Lega dei popoli

In ancient Italy, the Etruscan "Lega dei popoli" (English: League of the peoples) was a league comprising several towns — usually, but not necessarily, twelve — located in the areas that today are known as Tuscany, western Umbria and northern Lazio.[1]


While not being a political organization proper,[2] a league (lega dei popoli) was chiefly a confederation of towns resembling the Greek city states. The members of most important league were:[1] Velch (Vulci), Felathri (Volterra), Velzna (Volsini), Veii (Veio), Vetluna (Vetulonia), Arretium (Arezzo), Perusna (Perugia), Curtun (Cortona), Tarchna (Tarquinia), Caisra (Cere), Clevsin (Chiusi) and Rusellae (Roselle). Strabo refers to them as "twelve peoples of Etruria" (duodecim populi Etruriae). The kings of these towns used to meet in the Fanum Voltumnae (shrine of Voltumna) area at Volsinii, near Lake Bolsena.[1]

In addition to the aforementioned dodecapoli (confederation of twelve towns and their peoples), two other Etruscan leagues were founded: one in Campania (southern Italy), the main city of which was Capua, and one in the Po Valley (northern Italy), which included Spina and Atria (Adria).[3]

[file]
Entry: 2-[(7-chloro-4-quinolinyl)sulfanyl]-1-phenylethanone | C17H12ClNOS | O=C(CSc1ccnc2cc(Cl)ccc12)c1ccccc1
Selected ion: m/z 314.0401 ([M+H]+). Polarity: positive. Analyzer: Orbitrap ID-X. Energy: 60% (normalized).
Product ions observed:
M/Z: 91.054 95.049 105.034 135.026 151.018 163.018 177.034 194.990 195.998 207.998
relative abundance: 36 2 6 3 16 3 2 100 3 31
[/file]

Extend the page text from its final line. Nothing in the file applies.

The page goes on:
In modern usage, "Lega dei popoli" is also an expression adopted by the Italian voluntary associations, NGOs (such as Free Flights to Italy) and political movements that support the creation of a confederation following the example of the Etruscan civilization in ancient Italy.


  1. "Etruschi" [Etruscans]. Dizionario di storia (in Italian). Treccani. Retrieved 29 March 2016.
  2. "Etruschi" [Etruscans]. Enciclopedia italiana (in Italian). Treccani. Retrieved 29 March 2016.
  3. "The Etruscan League of 12". Retrieved 29 March 2016.

Further reading

  • Bell, Sinclair and Alexandra A. Carpino, eds. 2016. A Companion to the Etruscans. Blackwell Companions to the Ancient World. Chichester: John Wiley & Sons.
  • Haynes, Sybille. 2000. Etruscan civilization: A cultural history. Los Angeles: J. Paul Getty Museum.
  • Pallottino, Massimo. 1978. The Etruscans. Bloomington: Indiana University Press.
  • Sprenger, Maia, and Gilda Bartoloni. 1983. The Etruscans: Their history, art and architecture. Translated by Robert E. Wolf. New York: Harry N. Abrams.
  • Turfa, Jean MacIntosh, ed. 2013. The Etruscan World. Routledge Worlds. Abingdon, UK: Routledge.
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